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Bailrigg is the campus of Lancaster University, in the City of Lancaster, Lancashire, England, 4 km (2.5 mi) south of the centre of Lancaster.[1][2] The student radio station Bailrigg FM is named after the site.

Bailrigg
Bailrigg is located in Lancaster
Bailrigg
Bailrigg
Location in Lancaster unparished area
Bailrigg is located in the City of Lancaster district
Bailrigg
Bailrigg
Location in the City of Lancaster district
Bailrigg is located in Lancashire
Bailrigg
Bailrigg
Location within Lancashire
OS grid referenceSD4858
District
Shire county
Region
CountryEngland
Sovereign stateUnited Kingdom
Post townLANCASTER
Postcode districtLA1, LA2
Dialling code01524
PoliceLancashire
FireLancashire
AmbulanceNorth West
EU ParliamentNorth West England
UK Parliament
List of places
UK
England
Lancashire
54°01′N 2°47′W / 54.01°N 2.79°W / 54.01; -2.79Coordinates: 54°01′N 2°47′W / 54.01°N 2.79°W / 54.01; -2.79

CampusEdit

Bailrigg is a 200-acre (80-hectare) site donated by Lancaster City Council in 1963. The purpose-built campus buildings are located on a hilltop, the lower slopes of which are landscaped parkland which includes the "Carter Lake" duckpond and the university playing fields. The site is three miles (5 km) south of the city centre. The campus buildings are arranged around a central walkway known as "The Spine". The walkway runs from north to south and is covered for most of its length.

BuildingsEdit

The main architect was Gabriel Epstein of Shepheard and Epstein. On a barren hilltop on a windswept day in 1963 the two architectural partners surveyed the future site of the university, Peter Shepheard recalled that day:

"We went up there on a windy day, and it was freezing cold. Every time we opened a plan it blew away. And we said Christ! What are we going to do with these students, where are they going to sit in the sun and all that? Well, we decided, it's got to be cloisters. All of the buildings have got to touch at the ground. We then devised this system and it had an absolutely firm principle: it had a great spine down the middle where everybody walked. That led everywhere. The cars were on the outside, on both sides. When you came into the spaces things were square, they were rectangular courtyards and they were all slightly different. There were two or three essentials: one was that the covered way had to be continuous, the buildings had to be three or four storeys high and connecting to the next one. I thought it worked very well."[citation needed]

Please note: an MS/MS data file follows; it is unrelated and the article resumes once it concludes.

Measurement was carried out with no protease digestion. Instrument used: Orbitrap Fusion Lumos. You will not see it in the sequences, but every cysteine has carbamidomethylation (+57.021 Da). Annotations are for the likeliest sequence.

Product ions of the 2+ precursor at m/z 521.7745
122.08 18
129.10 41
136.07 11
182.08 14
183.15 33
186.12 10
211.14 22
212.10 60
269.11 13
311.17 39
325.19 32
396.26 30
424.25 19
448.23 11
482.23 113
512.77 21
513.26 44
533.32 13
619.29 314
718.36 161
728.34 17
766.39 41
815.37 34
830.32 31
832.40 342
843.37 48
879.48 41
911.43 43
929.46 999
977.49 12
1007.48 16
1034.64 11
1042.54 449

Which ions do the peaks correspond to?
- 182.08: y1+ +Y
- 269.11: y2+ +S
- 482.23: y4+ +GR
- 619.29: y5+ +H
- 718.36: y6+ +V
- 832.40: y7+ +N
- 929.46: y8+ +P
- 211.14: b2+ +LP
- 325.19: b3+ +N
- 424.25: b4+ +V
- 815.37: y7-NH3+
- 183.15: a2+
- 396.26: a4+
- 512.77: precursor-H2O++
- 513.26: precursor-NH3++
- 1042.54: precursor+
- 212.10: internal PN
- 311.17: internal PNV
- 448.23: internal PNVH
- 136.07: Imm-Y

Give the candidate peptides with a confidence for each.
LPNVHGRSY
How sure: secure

Garden VillageEdit

On 2 January 2017, it was announced that Bailrigg was to become one of 14 new garden villages in England.[3]

ReferencesEdit

  1. ^ Ordnance Survey: Landranger map sheet 102 Preston & Blackpool (Lytham St Anne's) (Map). Ordnance Survey. 2011. ISBN 9780319228289.
  2. ^ "Ordnance Survey: 1:50,000 Scale Gazetteer" (csv (download)). www.ordnancesurvey.co.uk. Ordnance Survey. 1 January 2016. Retrieved 30 January 2016.
  3. ^ Garden villages: Locations of first 14 announced, BBC News, 2 January. 2017